Charley de milo, p.5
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       Charley de Milo, p.5

           Daniel F. Galouye
 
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it."

  "I don't know anything about this," Ed said at once. But his face wasstill, his eyes shuttered in the darkness.

  Charley kept after him. They went behind the girlie tent, talkingsoftly. Overhead a rocket burned by, but neither man looked up.

  At last Ed sighed. "Just forget about it," he said. "Just do your job.That's all that matters. You don't want to know anything else."

  "Why don't I?" Charley said. "Sure I do. And it's no good telling me todo my job. The way things are running, Ed, I'm not going to _have_ a jobvery long."

  "There's nothing you can do about it," Ed said. "Believe me. You don'twant to know because knowing wouldn't do you any good. And you wouldn'tbelieve me if I told you."

  "Try me," Charley said. "Go ahead." He scratched at one shin with theother foot.

  "Well," Ed began, and then stopped. He shook his head. "Look, Charley,let me tell this my way. Something like this happened before. A longwhile back--before the Cold War started, let alone ended."

  "Go ahead," Charley said. A drop of sweat ran slowly down his forehead.He tried to ignore it.

  "Did I ever tell you I used to talk for a strong-man act?" Ed said. "Nota sideshow talker, nothing like that; this guy had an act of his own,full tent and flies. Gondo, his name was, and I can still see thoseflies: _Eighth Wonder of the World_ up on top, red on blue, and just_Gondo_ underneath, pure white with red outlining. Class, but flashy, ifyou see what I mean. You never saw the like, kid."

  Charley shook his head. "O.K.," he said. "But what does this have to dowith--"

  "Well," Ed cut in, "that was years ago; I was a youngster, pretty welljust setting out. And Gondo drew crowds--big crowds. Lifting a wagonloadof people on his back--that was one of his tricks. I think Sandowhimself used to do it, but he had nothing on Gondo; the guy had style.Class. And he was a draw; I was working for J. C. Hobart Shows then, andthere was nothing on the lot to top him."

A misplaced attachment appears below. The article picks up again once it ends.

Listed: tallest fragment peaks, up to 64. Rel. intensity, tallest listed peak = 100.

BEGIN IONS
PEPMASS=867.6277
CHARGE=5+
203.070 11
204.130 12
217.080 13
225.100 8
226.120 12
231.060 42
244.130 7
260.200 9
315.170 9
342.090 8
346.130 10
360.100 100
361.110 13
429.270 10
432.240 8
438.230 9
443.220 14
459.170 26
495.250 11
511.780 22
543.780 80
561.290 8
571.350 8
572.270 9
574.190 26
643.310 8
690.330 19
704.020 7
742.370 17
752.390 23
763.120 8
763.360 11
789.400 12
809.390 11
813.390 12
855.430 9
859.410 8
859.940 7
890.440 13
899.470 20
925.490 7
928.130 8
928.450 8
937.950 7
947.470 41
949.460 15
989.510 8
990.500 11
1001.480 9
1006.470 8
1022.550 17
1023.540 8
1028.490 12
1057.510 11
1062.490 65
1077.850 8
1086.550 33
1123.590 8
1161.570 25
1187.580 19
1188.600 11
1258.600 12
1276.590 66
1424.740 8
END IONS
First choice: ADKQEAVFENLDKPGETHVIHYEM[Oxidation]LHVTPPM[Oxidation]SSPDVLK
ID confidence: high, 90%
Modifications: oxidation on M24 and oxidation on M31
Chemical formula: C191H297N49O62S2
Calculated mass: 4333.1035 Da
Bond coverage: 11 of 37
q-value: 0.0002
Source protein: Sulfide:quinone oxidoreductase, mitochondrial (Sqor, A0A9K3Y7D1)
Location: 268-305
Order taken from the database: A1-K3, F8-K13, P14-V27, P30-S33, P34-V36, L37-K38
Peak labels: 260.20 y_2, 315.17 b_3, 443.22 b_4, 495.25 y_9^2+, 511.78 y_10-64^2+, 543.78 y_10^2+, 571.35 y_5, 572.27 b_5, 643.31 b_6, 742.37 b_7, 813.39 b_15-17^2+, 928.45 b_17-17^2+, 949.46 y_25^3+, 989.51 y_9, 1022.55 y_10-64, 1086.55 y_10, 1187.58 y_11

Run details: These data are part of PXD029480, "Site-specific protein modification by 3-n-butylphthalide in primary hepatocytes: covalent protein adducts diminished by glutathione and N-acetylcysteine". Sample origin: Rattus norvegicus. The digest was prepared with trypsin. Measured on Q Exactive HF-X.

Ed paused, rubbing at his chin reflectively.

  "Then the crowds started to fall off," he said. "Just like with you,Charley. And nobody knew why. Gondo was doing the same act--no changethere. So the change had to be some place else."

  "Same with me," Charley said.

  "Sure," Ed said. "The same with you. Charley, do you follow thepapers?"

  "I guess so," Charley said. "One, anyway. My mother sends it to me fromChicago. She likes the--"

  "Sure," Ed said. "Well, did you ever hear about a Dr. Schinsake? EdmundCharles Schinsake?"

  Charley snorted in surprise. "Who do you think you are?" he said. "SantaClaus?"

  "What?"

  "Nothing," Charley said. "It's just ... well, nothing. But sure, I knowthe guy. And so do you." He explained.

  "Professor Lightning?" Ed said. "I never saw a picture. But it doesn'tmatter--except maybe it'll make the guy easier to see. Because this isit, Charley; I think you ought to go and see him."

  There was a little silence.

  "You, too?" Charley said. "You mean, so I can stop being a poor, poorcripple and stop making lots of money? Is that what you're talkingabout?"

  "Listen, Charley," Ed said. "I--"

  "Just give up," Charley cut in. "That's what you want me to do. Justgive up and go to the good old doctor and ask him to give me some arms.Is that what you wanted to tell me about this Gondo of yours? How hejust gave up and got a nice little white cottage some place and got anice little low-paying job and lived unhappily ever after, because acarny isn't a healthy, well-adjusted life? Is that it, Ed?"

  Ed Ribbed at his chin. "No, Charley," he said. "No, kid. Not at all. ButI think you ought to--"

  "Well, I won't," Charley said. "Look, Ed: I want you to get thisstraight. I don't care who's against me, or what they've got planned.I'm not going to give up. I'm going to find out what's going on, and I'mgoing to lick it. Have you got it?"

  Ed sighed. "I've got it," he said. "But, Charley: there are some thingsyou don't lick."

  "I'll find out," Charley said. "Believe me, Ed. I'll find out."

  * * * * *